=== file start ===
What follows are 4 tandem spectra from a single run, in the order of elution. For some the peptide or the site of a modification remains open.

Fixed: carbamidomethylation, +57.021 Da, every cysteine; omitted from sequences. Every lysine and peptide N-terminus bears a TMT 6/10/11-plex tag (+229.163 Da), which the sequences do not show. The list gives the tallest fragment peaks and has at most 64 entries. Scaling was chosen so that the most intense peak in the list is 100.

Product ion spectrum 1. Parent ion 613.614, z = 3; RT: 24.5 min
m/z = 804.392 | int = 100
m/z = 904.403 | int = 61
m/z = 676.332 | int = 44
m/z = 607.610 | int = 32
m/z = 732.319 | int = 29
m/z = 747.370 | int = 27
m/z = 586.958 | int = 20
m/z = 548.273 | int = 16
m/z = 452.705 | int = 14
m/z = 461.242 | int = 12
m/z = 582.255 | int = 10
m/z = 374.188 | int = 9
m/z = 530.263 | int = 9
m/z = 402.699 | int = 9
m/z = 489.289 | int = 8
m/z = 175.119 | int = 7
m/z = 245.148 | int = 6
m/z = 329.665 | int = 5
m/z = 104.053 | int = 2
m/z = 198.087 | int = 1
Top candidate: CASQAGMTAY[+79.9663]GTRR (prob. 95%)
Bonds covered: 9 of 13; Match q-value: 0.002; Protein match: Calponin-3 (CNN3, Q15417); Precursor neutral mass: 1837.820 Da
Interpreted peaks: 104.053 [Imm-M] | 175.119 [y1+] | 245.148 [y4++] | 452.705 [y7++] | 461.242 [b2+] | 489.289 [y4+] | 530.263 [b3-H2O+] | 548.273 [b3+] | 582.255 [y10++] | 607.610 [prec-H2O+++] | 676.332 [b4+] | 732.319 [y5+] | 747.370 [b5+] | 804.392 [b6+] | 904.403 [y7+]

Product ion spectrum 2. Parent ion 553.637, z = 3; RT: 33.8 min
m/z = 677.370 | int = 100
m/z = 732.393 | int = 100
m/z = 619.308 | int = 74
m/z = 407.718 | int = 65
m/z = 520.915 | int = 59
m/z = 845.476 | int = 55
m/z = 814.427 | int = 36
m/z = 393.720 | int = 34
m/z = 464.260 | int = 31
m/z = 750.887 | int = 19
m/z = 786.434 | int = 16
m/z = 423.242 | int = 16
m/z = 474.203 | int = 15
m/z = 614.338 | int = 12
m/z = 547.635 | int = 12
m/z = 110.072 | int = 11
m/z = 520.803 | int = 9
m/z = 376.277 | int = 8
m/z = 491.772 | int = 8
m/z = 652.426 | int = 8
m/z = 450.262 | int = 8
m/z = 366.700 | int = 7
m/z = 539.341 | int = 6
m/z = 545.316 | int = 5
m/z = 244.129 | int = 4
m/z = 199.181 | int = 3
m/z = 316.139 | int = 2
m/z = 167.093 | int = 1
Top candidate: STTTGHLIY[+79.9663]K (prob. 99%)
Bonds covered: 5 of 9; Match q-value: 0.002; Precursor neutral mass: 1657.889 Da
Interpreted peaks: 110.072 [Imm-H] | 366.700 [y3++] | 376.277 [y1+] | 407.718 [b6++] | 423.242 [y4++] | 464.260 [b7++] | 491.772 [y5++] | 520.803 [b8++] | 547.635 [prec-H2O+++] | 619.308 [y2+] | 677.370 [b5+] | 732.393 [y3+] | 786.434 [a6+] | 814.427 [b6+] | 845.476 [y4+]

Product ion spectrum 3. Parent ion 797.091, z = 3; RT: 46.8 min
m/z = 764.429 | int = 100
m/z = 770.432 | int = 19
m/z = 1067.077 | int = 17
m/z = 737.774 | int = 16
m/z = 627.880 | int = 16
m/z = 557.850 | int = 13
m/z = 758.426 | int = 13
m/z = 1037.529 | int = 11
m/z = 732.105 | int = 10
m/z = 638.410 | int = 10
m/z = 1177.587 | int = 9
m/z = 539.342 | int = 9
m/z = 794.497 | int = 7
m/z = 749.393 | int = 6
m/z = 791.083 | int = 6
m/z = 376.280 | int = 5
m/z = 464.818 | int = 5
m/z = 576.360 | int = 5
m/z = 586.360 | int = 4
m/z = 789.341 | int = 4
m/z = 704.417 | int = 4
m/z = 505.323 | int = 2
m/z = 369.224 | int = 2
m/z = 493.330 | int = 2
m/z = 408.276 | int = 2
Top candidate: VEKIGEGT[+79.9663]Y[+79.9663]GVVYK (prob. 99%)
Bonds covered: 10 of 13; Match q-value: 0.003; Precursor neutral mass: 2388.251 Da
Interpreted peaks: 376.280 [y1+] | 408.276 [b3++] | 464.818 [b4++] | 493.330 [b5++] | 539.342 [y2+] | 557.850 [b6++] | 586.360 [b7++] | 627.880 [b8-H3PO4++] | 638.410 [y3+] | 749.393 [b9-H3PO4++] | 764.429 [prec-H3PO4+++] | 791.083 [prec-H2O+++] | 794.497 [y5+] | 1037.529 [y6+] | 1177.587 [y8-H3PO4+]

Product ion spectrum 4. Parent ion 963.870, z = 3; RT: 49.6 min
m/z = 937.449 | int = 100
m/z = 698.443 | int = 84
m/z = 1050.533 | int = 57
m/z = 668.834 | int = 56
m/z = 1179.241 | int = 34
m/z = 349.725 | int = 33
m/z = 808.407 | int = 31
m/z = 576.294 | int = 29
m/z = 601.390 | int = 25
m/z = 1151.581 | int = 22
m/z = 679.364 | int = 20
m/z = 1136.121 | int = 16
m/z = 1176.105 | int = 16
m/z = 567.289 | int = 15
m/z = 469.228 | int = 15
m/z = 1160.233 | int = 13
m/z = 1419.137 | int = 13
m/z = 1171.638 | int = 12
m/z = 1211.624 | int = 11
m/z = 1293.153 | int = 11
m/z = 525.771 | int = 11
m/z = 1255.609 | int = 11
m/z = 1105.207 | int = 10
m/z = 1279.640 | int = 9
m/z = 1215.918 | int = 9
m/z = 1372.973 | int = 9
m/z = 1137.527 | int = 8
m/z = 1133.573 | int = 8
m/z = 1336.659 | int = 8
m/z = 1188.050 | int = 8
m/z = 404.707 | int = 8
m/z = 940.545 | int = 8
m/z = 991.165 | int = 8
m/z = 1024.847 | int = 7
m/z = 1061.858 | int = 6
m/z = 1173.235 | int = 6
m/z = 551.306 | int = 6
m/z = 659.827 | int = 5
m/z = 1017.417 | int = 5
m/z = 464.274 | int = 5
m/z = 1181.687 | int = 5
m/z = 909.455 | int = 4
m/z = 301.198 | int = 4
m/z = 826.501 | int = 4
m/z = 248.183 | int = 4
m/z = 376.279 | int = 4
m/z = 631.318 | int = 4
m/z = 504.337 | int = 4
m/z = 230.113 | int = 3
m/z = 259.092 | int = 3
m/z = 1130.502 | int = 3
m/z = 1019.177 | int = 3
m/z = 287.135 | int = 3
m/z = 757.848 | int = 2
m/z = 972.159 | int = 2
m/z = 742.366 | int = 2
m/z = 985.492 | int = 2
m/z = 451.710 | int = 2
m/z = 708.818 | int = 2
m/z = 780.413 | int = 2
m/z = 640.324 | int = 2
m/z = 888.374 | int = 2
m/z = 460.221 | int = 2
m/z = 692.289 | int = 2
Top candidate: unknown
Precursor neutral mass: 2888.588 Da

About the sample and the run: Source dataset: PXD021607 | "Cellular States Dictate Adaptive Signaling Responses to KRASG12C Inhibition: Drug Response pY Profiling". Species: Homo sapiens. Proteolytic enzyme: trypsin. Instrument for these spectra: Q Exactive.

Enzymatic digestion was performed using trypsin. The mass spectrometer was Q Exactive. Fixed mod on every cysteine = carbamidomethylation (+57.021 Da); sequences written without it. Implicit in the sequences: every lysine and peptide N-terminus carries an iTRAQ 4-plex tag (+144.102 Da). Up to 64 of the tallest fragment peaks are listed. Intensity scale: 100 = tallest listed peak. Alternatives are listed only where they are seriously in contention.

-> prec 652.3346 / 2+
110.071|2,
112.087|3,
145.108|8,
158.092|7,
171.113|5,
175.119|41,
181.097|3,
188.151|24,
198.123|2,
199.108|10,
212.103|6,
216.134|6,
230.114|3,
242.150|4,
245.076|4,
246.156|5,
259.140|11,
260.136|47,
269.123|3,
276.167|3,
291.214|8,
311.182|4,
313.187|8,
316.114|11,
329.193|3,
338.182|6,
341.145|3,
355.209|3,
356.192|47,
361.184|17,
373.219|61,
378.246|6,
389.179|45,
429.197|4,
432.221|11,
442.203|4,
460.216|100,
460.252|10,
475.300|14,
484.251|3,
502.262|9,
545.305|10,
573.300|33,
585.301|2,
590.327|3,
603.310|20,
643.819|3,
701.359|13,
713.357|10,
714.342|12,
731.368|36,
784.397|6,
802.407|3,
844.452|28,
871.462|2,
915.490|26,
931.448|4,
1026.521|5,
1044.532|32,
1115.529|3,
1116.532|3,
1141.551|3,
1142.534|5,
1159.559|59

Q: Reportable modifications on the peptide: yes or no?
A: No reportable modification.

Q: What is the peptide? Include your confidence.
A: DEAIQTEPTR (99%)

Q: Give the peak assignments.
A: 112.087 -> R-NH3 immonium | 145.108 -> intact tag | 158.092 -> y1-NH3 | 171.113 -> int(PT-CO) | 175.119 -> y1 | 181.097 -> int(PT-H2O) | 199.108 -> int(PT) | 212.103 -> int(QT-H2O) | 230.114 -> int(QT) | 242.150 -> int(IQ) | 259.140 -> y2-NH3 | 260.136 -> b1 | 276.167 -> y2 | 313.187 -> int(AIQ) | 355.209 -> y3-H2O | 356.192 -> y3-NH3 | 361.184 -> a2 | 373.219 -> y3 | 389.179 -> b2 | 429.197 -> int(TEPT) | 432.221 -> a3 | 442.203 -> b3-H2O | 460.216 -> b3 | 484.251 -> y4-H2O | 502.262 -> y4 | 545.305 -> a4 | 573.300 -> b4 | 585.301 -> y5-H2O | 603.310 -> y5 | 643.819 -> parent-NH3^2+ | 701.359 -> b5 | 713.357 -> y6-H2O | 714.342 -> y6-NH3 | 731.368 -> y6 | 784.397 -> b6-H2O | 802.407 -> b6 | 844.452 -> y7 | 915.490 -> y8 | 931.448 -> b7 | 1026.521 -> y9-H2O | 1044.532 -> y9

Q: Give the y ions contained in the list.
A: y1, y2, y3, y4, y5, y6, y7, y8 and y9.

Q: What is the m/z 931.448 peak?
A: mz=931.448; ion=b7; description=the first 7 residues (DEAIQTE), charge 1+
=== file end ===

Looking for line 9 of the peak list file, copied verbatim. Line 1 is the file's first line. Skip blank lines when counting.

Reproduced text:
m/z = 747.370 | int = 27